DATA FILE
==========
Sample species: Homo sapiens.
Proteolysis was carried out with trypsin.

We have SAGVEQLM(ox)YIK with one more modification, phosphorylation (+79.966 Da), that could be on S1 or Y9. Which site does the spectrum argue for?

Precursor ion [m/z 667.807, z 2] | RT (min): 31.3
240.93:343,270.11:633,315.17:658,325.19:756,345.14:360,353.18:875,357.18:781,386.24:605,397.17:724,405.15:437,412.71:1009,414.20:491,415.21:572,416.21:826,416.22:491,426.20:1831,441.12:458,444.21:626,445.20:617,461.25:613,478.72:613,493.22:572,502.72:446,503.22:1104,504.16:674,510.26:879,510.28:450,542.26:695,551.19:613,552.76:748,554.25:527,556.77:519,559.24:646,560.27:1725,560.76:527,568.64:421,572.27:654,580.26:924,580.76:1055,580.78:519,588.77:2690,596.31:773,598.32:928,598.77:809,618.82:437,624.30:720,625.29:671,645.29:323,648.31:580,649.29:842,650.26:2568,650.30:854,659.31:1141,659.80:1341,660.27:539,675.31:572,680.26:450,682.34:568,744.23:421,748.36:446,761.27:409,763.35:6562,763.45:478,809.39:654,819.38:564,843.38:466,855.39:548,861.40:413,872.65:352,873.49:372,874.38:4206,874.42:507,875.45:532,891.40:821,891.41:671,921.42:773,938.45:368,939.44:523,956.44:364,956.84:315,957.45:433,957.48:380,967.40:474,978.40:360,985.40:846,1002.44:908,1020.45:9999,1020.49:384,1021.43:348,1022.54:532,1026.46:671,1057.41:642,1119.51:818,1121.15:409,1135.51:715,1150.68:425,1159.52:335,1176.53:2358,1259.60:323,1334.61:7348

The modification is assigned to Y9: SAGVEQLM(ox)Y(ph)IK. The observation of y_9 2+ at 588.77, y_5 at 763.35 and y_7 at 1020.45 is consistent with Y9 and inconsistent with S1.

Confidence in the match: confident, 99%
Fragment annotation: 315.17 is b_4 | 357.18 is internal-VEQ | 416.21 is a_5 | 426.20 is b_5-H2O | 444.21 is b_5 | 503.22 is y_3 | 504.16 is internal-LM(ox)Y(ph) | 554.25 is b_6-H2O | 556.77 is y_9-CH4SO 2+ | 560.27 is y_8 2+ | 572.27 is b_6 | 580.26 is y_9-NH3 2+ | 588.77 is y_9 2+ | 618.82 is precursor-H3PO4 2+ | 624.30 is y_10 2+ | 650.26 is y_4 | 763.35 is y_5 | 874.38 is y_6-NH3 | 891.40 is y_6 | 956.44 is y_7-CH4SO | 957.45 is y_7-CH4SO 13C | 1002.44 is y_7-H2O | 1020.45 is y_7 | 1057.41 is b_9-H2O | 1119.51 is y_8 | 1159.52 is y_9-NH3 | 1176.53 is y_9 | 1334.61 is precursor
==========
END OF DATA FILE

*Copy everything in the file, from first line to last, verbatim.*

Sample species: Homo sapiens.
Proteolysis was carried out with trypsin.

We have SAGVEQLM(ox)YIK with one more modification, phosphorylation (+79.966 Da), that could be on S1 or Y9. Which site does the spectrum argue for?

Precursor ion [m/z 667.807, z 2] | RT (min): 31.3
240.93:343,270.11:633,315.17:658,325.19:756,345.14:360,353.18:875,357.18:781,386.24:605,397.17:724,405.15:437,412.71:1009,414.20:491,415.21:572,416.21:826,416.22:491,426.20:1831,441.12:458,444.21:626,445.20:617,461.25:613,478.72:613,493.22:572,502.72:446,503.22:1104,504.16:674,510.26:879,510.28:450,542.26:695,551.19:613,552.76:748,554.25:527,556.77:519,559.24:646,560.27:1725,560.76:527,568.64:421,572.27:654,580.26:924,580.76:1055,580.78:519,588.77:2690,596.31:773,598.32:928,598.77:809,618.82:437,624.30:720,625.29:671,645.29:323,648.31:580,649.29:842,650.26:2568,650.30:854,659.31:1141,659.80:1341,660.27:539,675.31:572,680.26:450,682.34:568,744.23:421,748.36:446,761.27:409,763.35:6562,763.45:478,809.39:654,819.38:564,843.38:466,855.39:548,861.40:413,872.65:352,873.49:372,874.38:4206,874.42:507,875.45:532,891.40:821,891.41:671,921.42:773,938.45:368,939.44:523,956.44:364,956.84:315,957.45:433,957.48:380,967.40:474,978.40:360,985.40:846,1002.44:908,1020.45:9999,1020.49:384,1021.43:348,1022.54:532,1026.46:671,1057.41:642,1119.51:818,1121.15:409,1135.51:715,1150.68:425,1159.52:335,1176.53:2358,1259.60:323,1334.61:7348

The modification is assigned to Y9: SAGVEQLM(ox)Y(ph)IK. The observation of y_9 2+ at 588.77, y_5 at 763.35 and y_7 at 1020.45 is consistent with Y9 and inconsistent with S1.

Confidence in the match: confident, 99%
Fragment annotation: 315.17 is b_4 | 357.18 is internal-VEQ | 416.21 is a_5 | 426.20 is b_5-H2O | 444.21 is b_5 | 503.22 is y_3 | 504.16 is internal-LM(ox)Y(ph) | 554.25 is b_6-H2O | 556.77 is y_9-CH4SO 2+ | 560.27 is y_8 2+ | 572.27 is b_6 | 580.26 is y_9-NH3 2+ | 588.77 is y_9 2+ | 618.82 is precursor-H3PO4 2+ | 624.30 is y_10 2+ | 650.26 is y_4 | 763.35 is y_5 | 874.38 is y_6-NH3 | 891.40 is y_6 | 956.44 is y_7-CH4SO | 957.45 is y_7-CH4SO 13C | 1002.44 is y_7-H2O | 1020.45 is y_7 | 1057.41 is b_9-H2O | 1119.51 is y_8 | 1159.52 is y_9-NH3 | 1176.53 is y_9 | 1334.61 is precursor